4. I'm not interested in an apology-for-apology's sake. I'm interested in people like Packer a) taking responsibility for the catastrophe they helped bring about and b) conceding that invading a sovereign country has nothing to do with "ideals" or with liberalism. I want them to start helping in the effort to undo the damage to liberalism they themselves inflicted by suggesting that Bush's war, as well as his "plan" to win it, were somehow compatible with liberalism.

  5. Dan,

    Did you read the book? I'm suggesting that it is in itself a form of (a)–"taking responsibility"–and (c) "helping in the effort to undo the damage…" Though it should be noted that the damage to human lives is far more important, and permanent, than "the damage to liberalism." I recognize that the latter may enable the former, but they're not identical properties.

    As to your point b)… Here, it seems, is the matter about which we're actually disagreeing–and about which reasonable people should be able to disagree: the proposition that ideals and ideologies are intimately bound up in world-historical events. I actually see you disagreeing with yourself a bit, as follows.

    If the proposition is true, then we have good reason to worry about "the damage to liberalism." But we would also have good reason to expect reporters on Iraq to investigate its mediation by ideals and ideologies. Which I'm saying Packer explicitly does (granting that, if you've read the book, you may have preferred that he spend more time recanting his own errors of judgment, rather than merely striving for transparency about them).

    If the proposition is false, then you're right that "invading a sovereign country has nothing to do with 'ideals' or with liberalism." But then why are you worrying about "the damage to liberalism?"

    Consistency is indeed the hobgoblin of little minds, and given the stakes, I feel frivolous and overly literal articulating the proposition this way. Maybe we're really arguing HOW and TO WHAT DEGREE ideology is bound up in history. But my point throughout the discussion has been that clarity of vision is a virtue, and that muddle, of whatever ideological provenance, is a flaw. (Which is not to prejudice a final judgment on Packer either way). Certainly, we muddled our way into this war.

    I'm on your side, Dan! I just want to suggest that we choose our artillery according to a clear assessment of the nature of the threat. Having read The Assassin's Gate, can you see a difference between Packer and Hitchens? And Clinton? And Wolfowitz? Bush?

  6. I have read the book, and I don't see the "taking responsibility" you see. Here and still in his subsequent writing I see–"George Bush and his incompetence ruined it all!" Packer is sorry for having trusted Bush, but not for having supported invasion.

    Insofar as the proposition that invading sovereign countries if your motives are pure is at issue, I gotta say that, no, I don't see that much difference between Packer and the people you mention.

  7. Okay. Your first paragraph clarifies some things for me. You're certainly entitled to your feeling that Packer's writing blames Bush, rather than the invasion itself (and even to your suspicion that this error of emphasis is not a conclusion drawn from facts, but a psychological convenience that allows George Packer to sleep at night).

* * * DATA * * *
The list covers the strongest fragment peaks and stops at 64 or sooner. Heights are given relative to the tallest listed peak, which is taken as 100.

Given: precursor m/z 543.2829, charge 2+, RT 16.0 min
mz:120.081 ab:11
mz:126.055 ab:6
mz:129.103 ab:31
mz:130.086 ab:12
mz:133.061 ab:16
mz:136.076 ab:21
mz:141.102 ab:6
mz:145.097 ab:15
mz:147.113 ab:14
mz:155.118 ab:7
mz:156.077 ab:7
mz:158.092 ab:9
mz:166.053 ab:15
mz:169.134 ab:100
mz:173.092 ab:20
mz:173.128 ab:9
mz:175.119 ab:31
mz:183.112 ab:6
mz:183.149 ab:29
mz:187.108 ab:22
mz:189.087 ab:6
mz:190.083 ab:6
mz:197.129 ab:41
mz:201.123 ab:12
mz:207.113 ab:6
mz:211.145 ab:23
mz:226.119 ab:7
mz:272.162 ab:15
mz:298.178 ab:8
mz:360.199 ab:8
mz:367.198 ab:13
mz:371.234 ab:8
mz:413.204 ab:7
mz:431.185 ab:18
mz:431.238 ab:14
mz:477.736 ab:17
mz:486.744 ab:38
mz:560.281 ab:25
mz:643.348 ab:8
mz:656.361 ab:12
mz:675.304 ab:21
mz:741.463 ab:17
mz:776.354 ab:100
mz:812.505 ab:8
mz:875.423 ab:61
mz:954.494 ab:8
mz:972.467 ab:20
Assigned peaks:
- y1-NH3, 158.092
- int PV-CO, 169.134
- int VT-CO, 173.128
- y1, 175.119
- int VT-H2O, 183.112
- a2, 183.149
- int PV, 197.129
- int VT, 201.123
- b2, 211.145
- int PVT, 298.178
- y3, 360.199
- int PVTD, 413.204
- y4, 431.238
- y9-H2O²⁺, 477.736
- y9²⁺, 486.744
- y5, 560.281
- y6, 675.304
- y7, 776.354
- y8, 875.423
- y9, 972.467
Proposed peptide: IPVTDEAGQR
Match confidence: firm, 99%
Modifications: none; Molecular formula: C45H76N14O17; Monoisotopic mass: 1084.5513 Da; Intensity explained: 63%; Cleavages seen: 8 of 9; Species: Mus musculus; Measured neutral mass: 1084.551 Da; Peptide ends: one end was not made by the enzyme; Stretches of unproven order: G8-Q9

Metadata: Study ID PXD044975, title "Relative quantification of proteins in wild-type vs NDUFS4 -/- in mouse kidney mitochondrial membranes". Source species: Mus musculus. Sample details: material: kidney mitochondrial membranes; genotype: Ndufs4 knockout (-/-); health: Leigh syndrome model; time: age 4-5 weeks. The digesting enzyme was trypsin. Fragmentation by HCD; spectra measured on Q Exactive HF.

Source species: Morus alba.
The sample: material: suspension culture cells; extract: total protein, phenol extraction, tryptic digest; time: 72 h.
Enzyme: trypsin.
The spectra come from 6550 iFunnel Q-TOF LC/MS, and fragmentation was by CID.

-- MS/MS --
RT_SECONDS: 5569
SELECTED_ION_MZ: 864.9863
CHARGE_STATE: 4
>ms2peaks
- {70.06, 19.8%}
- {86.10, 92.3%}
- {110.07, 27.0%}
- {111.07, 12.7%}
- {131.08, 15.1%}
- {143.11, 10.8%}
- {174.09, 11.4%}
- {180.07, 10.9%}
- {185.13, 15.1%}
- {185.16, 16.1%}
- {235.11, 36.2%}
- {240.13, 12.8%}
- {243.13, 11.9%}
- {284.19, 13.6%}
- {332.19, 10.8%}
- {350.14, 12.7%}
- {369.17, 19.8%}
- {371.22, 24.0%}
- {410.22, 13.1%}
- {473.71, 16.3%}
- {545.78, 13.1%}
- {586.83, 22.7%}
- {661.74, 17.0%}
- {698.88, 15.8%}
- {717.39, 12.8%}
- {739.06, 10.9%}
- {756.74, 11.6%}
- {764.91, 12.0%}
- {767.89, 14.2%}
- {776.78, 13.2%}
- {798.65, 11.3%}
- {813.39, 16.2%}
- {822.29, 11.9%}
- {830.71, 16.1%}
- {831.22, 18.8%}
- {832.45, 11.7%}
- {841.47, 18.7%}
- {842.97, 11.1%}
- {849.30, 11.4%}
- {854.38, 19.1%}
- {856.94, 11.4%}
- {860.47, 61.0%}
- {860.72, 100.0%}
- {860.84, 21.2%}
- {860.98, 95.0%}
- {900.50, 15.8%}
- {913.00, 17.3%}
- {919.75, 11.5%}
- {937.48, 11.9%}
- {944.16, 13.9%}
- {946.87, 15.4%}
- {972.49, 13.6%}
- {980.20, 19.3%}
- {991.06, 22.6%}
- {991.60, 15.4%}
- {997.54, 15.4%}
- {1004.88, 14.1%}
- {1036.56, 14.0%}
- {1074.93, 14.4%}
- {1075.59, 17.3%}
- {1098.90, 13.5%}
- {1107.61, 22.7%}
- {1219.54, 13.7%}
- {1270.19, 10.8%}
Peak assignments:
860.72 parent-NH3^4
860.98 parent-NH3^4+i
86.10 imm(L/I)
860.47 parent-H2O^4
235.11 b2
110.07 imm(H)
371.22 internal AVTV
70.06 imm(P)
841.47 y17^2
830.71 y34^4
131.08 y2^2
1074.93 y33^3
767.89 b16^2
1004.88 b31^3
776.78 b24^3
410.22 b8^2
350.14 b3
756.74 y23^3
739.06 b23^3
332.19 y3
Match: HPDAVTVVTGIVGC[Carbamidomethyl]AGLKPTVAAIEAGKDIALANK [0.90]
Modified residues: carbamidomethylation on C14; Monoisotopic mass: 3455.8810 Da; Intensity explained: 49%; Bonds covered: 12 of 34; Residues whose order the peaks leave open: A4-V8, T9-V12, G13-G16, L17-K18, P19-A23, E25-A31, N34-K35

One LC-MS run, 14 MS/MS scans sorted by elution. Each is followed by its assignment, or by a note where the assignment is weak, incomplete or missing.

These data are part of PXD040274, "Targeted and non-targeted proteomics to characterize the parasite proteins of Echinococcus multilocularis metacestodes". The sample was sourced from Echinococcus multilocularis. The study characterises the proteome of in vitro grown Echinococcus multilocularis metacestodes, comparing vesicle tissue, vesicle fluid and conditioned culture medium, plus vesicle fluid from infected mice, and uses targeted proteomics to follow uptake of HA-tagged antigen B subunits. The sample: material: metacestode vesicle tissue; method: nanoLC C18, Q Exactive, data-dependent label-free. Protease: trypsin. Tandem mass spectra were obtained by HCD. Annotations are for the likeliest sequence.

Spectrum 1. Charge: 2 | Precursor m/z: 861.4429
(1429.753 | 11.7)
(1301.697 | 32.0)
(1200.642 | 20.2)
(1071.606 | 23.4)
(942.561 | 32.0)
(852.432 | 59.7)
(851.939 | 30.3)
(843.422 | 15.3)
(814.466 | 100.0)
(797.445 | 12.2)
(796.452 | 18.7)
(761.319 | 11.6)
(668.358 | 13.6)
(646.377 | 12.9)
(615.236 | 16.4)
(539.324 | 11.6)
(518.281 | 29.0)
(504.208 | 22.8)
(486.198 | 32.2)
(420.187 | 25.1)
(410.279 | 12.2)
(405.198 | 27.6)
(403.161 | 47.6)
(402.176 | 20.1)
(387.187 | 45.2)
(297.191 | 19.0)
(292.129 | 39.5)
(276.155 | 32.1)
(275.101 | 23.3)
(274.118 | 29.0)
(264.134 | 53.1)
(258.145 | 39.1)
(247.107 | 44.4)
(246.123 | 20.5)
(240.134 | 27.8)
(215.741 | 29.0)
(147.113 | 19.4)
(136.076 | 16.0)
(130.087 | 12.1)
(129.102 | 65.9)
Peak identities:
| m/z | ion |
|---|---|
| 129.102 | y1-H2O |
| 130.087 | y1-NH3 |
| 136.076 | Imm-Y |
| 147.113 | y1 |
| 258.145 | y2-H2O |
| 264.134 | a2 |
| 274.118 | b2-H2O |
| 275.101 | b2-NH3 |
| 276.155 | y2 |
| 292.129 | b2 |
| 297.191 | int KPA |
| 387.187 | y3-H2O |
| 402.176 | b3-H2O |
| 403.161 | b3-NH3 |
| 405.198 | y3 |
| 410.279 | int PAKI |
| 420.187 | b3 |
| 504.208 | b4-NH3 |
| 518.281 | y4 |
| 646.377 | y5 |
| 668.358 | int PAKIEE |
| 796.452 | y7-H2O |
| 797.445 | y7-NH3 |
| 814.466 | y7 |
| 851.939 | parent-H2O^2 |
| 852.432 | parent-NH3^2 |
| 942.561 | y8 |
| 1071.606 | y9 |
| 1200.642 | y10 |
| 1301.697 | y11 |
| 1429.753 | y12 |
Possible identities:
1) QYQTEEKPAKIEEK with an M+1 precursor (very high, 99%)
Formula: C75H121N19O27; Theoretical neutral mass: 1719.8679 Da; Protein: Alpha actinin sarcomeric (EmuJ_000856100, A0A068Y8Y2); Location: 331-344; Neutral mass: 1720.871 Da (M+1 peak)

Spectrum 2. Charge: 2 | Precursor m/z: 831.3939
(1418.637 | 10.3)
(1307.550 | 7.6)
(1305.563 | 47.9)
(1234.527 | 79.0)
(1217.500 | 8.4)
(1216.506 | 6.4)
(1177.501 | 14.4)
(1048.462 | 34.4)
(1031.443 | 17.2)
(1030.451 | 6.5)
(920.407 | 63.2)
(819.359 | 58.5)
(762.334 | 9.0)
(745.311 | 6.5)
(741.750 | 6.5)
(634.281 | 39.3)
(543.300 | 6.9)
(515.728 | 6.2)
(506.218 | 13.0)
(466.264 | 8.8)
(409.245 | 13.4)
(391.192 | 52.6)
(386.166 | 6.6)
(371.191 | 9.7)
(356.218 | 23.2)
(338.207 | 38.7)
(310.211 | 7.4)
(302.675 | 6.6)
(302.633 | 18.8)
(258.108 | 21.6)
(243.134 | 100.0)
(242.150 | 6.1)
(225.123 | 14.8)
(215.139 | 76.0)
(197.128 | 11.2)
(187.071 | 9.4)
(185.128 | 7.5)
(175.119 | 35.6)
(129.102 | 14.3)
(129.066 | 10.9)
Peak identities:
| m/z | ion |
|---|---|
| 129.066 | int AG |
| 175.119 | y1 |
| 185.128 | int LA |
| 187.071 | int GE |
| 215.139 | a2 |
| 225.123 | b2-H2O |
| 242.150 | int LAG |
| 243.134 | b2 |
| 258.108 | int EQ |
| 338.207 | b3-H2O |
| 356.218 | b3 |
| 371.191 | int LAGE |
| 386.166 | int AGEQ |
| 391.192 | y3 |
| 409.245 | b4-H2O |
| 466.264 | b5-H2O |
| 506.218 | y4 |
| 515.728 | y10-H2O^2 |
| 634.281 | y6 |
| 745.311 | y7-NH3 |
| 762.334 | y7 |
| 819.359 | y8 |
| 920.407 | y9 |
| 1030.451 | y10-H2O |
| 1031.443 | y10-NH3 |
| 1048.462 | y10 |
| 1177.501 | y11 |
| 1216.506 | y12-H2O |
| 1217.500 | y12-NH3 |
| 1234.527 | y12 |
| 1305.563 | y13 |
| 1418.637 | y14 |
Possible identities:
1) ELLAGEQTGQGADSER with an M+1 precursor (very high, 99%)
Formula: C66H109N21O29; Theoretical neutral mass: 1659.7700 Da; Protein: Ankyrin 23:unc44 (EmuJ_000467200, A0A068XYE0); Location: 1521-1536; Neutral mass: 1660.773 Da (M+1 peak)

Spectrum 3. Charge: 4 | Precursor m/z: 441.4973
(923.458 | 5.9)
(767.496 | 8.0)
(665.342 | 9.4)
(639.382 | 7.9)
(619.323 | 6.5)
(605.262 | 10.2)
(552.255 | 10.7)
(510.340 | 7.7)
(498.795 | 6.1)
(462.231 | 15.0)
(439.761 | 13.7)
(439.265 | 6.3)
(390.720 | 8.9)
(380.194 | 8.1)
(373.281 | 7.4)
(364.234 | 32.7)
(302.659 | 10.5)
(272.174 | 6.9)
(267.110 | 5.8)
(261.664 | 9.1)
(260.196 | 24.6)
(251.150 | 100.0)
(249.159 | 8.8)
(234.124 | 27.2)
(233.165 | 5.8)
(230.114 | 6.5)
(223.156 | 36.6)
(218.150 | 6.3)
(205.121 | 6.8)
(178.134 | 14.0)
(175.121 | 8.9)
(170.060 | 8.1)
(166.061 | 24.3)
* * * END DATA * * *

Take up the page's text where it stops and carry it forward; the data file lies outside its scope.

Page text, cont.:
Just as I think we "predictable" sheep are entitled to our sense 1) that reporting "facts on the ground," thoroughly and transparently (I won't raise the "objectivity" question), is a form of taking responsibility for those facts, regardless of the politics of the reporter; 2) that ideological transparency is a form of humility, and thus (Hellenistically speaking) of virtue; and 3) that Packer rather emphatically suggests that "abstract ideas" such as purity of motive were a strong contributing factor to the mess we've made–that, whatever the ideas were, their very abstractness short-circuited precisely the kind of self-criticism, accountability, and analysis you, I, and George Packer, following Orwell, would like to see.

    Granted, we each of us arrive at quite different conclusions, but Packer, unlike you or I (or Hitchens or Clinton or Wolfowitz) has enlarged our common pool of verifiable facts along the way. And regardless of what Packer thinks should happen next, which is harder to infer from his reporting than I think you let on, it's noteworthy that the cumulative effect of The Assassin's Gate on me and to another staunchly anti-war friend to whom I lent it was to allow us to let go of the idea that any good could come of a continued U.S. presence in Iraq. (I had been laboring under the delusion that since we destroyed the country, we had a responsibility to be there and face the music. Packer's writing suggested to me that the music will never be faced, so long as we stay there. I feel anguish even as I write this. )

    Anyway: to the degree that we let the ideological pitch of the war debate prevent us from making assessments of degree and kind about the war–that is, to think about it–I'd humbly suggest that may be part of the problem, even as we lament the vanishing horizon of a solution.

  8. "has enlarged our common pool of verifiable facts along the way"

    Well, perhaps. That is, if you're satisfied that these are indeed the "verifiable facts" and not just selective facts he's latched onto as part of the "psychological convenience" you refer to. I can't say that I am.

    I don't criticize Packer out of some pre-established malice against him. I liked his book *Blood of the Liberals* quite a lot, and in general I admired the essays he published in *Dissent* during the 90s. That he would turn out to be, where going to war is concerned, a kind of neocon fellow traveler was deeply disappointing to me. I'd like to admire his work again, but his continuing reluctance to revisit his assumptions so far makes that very difficult.

  9. To wrap up, then: Thanks, Dan, for commenting at such length. I think I have a much clearer sense of where you're coming from on The Assassin's Gate, and I think any reader interested in the book will take some good points and counterpoints from this discussion, and will then be armed to judge for him- or herself. This also helps clarify a bit more for me how I hope this "sporadic column" will work. Thanks again.